“I definitely wouldn’t recommend pinning since that will most likely make the dog either more fearful or more angry at the owner….thereby giving them even more of a reason to bite the next time too,” Bennett said. “I tell people the biting is a symptom of some emotional state (usually fear). You don’t want to work on the symptom (the biting) you want to work on the emotional state. If you can make the dog less stressed, fearful or whatever, then the symptom (biting) will decrease. So ultimately that is the goal. “
Bennett says that depending on the situation when the biting occurs, she would do a wide range of things…increase distance, use treats to redirect the dog, call the dog into another room to change the context of the environment, etc. It really will depend on the situation which triggers the biting.
Dog trainer, Laurie C. Williams, agrees.
“I would definitely not recommend fighting aggression with aggression. I rarely see this happening “suddenly,” she reports. “Once I interview and gather a full history I usually discover there have been minor incidents along the way preceding the actual bite. “Warnings” of things escalating such as resource guarding, growling, air snapping and nips before an actual bite. The only best advice is give would be to seek professional help ASAP.”
And by professional help, that means an in-person positive reinforcement trainer. Laurie Williams has devoted her life to the love of dogs and feels very fortunate to have enjoyed a long professional career in dog training, behavior modification and general pet care spanning nearly 30 years.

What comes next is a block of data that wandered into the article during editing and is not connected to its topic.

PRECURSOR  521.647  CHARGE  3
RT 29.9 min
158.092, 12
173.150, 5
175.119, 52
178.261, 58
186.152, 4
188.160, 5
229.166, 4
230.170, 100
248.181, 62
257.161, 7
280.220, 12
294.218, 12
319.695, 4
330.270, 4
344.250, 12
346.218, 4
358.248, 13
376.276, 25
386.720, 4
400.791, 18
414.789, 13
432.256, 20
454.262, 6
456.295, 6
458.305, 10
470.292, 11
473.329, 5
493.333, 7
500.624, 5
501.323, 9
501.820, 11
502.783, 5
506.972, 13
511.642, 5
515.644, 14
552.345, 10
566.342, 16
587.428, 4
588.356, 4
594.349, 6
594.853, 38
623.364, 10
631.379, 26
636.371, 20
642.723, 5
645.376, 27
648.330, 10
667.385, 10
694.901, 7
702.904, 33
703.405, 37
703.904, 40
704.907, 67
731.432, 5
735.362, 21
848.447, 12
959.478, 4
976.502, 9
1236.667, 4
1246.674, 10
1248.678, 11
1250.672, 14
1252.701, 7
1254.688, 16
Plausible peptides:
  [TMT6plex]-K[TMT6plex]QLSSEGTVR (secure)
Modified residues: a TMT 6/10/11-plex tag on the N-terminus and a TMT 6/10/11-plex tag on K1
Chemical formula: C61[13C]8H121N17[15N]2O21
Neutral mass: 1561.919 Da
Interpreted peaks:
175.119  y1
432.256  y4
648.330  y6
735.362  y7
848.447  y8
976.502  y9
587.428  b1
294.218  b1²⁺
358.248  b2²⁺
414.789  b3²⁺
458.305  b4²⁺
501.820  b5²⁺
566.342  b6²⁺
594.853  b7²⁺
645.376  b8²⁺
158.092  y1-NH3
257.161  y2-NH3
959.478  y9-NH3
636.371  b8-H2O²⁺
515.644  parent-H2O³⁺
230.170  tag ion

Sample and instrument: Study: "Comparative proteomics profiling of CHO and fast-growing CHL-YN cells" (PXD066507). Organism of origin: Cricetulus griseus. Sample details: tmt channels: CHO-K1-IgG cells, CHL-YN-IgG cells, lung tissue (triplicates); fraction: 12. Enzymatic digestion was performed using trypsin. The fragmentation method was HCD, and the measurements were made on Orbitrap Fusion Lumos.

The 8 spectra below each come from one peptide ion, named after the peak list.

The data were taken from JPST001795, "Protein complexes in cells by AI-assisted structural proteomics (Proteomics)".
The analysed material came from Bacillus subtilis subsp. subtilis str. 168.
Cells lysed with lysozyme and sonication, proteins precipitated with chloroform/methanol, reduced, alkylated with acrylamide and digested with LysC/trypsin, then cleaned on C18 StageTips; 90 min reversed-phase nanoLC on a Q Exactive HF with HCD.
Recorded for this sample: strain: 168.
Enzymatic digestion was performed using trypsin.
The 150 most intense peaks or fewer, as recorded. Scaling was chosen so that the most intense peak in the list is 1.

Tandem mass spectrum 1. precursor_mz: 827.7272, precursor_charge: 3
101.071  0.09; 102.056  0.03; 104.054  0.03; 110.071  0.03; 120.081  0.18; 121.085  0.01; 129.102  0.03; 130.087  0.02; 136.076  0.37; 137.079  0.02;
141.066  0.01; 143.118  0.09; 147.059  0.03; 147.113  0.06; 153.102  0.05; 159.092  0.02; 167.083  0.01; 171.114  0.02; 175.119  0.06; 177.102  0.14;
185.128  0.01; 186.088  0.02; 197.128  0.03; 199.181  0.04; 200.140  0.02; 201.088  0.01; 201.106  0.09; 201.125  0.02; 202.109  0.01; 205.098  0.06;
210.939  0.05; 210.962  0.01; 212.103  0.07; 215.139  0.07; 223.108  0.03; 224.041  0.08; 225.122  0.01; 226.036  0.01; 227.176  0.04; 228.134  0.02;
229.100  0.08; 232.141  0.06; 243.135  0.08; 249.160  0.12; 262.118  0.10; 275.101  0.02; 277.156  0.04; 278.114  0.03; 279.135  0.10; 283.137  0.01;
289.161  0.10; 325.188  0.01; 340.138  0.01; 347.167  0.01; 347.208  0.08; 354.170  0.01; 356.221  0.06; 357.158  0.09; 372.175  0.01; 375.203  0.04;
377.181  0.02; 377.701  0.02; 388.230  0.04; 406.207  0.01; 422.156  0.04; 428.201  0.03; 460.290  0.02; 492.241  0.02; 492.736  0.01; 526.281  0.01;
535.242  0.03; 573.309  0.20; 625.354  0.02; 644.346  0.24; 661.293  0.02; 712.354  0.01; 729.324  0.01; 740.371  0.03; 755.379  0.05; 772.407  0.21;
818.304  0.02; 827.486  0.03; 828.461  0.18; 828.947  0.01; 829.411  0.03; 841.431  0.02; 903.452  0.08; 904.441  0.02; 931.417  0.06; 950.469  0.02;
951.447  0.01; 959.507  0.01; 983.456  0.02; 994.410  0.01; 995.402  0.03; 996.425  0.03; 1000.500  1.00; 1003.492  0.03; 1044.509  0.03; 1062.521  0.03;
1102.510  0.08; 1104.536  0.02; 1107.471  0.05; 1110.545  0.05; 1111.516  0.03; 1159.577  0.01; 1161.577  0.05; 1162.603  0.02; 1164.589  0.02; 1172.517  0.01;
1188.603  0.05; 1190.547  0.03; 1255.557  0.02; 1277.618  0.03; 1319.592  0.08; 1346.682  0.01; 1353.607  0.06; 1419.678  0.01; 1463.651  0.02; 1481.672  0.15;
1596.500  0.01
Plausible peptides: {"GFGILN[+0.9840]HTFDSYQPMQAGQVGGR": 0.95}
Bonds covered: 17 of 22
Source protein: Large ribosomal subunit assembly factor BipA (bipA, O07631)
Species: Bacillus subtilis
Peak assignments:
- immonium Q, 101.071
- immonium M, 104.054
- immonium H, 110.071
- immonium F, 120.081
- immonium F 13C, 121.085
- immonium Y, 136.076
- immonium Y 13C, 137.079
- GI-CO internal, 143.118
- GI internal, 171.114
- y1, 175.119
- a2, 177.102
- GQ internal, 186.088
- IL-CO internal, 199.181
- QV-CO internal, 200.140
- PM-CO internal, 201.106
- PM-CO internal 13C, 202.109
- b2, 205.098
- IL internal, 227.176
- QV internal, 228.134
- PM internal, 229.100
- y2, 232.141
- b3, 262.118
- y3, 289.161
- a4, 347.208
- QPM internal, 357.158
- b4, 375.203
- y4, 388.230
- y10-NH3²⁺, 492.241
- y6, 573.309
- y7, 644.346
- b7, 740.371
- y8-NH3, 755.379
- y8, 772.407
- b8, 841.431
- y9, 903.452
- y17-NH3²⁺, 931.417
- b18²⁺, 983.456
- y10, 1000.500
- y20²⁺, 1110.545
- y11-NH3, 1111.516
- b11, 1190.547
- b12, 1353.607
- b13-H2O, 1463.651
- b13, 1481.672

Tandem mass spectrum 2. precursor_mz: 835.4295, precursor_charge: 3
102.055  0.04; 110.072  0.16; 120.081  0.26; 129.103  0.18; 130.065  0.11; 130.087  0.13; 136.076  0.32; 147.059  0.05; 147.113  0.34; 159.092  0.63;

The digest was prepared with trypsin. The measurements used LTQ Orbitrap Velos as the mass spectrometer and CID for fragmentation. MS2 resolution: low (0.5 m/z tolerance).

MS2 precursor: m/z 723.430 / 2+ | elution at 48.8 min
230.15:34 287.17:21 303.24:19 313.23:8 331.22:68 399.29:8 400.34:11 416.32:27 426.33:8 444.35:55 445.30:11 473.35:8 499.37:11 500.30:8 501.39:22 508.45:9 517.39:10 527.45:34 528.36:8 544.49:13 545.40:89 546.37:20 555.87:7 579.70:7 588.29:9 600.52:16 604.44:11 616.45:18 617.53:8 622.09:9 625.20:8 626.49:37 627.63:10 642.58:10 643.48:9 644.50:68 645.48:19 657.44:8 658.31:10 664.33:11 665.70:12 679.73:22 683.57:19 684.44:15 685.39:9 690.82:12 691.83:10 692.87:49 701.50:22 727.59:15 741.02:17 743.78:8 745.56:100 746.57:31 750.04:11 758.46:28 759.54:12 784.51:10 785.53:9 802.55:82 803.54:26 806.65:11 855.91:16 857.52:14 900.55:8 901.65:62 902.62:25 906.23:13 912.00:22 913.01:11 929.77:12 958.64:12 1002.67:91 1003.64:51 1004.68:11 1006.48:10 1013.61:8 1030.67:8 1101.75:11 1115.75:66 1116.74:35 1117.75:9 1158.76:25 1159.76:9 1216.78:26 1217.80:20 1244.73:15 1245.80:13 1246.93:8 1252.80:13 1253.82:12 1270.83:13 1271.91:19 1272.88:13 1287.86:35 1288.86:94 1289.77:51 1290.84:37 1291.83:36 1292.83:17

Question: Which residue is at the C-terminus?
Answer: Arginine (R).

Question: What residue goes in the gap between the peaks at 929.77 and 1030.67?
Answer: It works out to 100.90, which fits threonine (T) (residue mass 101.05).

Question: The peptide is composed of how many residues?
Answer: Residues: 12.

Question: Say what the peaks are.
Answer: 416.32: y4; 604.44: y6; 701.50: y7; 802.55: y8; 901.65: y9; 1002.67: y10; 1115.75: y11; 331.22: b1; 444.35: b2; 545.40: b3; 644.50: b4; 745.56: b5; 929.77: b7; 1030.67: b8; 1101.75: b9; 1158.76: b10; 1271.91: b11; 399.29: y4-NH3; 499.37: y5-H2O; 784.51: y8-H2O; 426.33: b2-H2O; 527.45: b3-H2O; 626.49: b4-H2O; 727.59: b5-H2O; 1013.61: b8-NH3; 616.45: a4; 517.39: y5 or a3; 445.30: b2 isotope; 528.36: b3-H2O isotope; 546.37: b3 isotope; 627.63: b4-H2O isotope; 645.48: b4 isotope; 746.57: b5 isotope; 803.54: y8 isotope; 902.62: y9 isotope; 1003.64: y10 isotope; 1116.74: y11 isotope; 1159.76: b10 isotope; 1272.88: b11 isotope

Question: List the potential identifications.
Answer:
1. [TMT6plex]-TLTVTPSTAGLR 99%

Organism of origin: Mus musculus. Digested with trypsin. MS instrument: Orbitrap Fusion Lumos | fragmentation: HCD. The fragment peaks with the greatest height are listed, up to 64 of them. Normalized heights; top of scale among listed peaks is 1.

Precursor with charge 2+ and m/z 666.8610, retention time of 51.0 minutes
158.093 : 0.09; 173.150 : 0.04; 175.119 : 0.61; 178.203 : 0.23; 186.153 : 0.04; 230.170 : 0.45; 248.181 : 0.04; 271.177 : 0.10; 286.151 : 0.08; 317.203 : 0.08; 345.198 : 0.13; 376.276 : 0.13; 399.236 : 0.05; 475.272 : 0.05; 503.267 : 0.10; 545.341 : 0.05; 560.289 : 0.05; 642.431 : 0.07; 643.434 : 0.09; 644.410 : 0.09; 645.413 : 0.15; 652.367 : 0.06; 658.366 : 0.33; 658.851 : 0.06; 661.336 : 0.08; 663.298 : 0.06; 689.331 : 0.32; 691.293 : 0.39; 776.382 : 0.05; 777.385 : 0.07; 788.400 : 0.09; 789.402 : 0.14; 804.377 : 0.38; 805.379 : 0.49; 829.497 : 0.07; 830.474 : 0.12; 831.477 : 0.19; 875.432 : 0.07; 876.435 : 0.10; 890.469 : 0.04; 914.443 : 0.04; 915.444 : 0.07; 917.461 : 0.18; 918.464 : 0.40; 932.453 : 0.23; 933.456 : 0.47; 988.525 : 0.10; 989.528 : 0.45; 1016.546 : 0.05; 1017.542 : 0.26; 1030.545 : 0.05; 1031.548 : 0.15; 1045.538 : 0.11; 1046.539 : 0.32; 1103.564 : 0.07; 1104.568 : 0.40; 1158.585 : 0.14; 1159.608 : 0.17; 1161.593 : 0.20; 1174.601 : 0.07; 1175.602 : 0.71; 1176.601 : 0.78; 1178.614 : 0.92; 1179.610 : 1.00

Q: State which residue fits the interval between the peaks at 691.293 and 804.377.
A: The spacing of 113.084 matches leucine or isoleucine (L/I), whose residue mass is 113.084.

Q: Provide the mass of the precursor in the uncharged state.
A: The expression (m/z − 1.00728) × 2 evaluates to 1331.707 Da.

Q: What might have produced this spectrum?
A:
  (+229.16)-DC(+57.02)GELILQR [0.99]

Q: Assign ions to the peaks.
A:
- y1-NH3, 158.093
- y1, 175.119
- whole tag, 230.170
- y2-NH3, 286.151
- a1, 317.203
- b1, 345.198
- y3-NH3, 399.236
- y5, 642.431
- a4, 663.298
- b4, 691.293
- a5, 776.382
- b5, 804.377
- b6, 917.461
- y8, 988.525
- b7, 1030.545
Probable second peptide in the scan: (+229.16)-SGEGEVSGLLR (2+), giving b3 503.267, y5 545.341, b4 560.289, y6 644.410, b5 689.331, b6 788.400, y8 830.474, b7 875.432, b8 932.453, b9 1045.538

What Would Make a Dog Bite a Family Member?
One of the most common things I have seen over the years is that the word “dominance” is inappropriately used and diagnosed when it comes to dog training. Some dog trainers and “armchair quarterbacks” diagnose every problem as a “dominance” problem. How many of these odd rules have you heard in conjunction with being the “alpha” or “pack leader” and showing “dominance” over a dog:
- Don’t let the dog eat before you
- Exit a door first before the dog does
- Keep dogs off the furniture
- Don’t interact with the dog unless you are in control
- Pin a dog down to show dominance as alpha over them
None of the above will fix a dog biting problem that was created because of a human being. Please re-read that sentence carefully. None of the above will fix a dog biting problem that was created because of a human being. In fact, it will most likely worsen the situation.
View the World As the Dog
In the course of a typical 24 hour day, what is the dog exposed to? Is he ever:
- Hit (NEVER hit a dog)
- Unexpectedly woken up (ever hear of “let sleeping dogs lie?”)
- Is hugged or kissed: Some dogs see this as a threat and don’t like it
- Being exposed to emotional turmoil
- Under stress because of separation
- Experiencing a change in routine
- Living with anyone new
- Have a health condition
- In pain: visible or not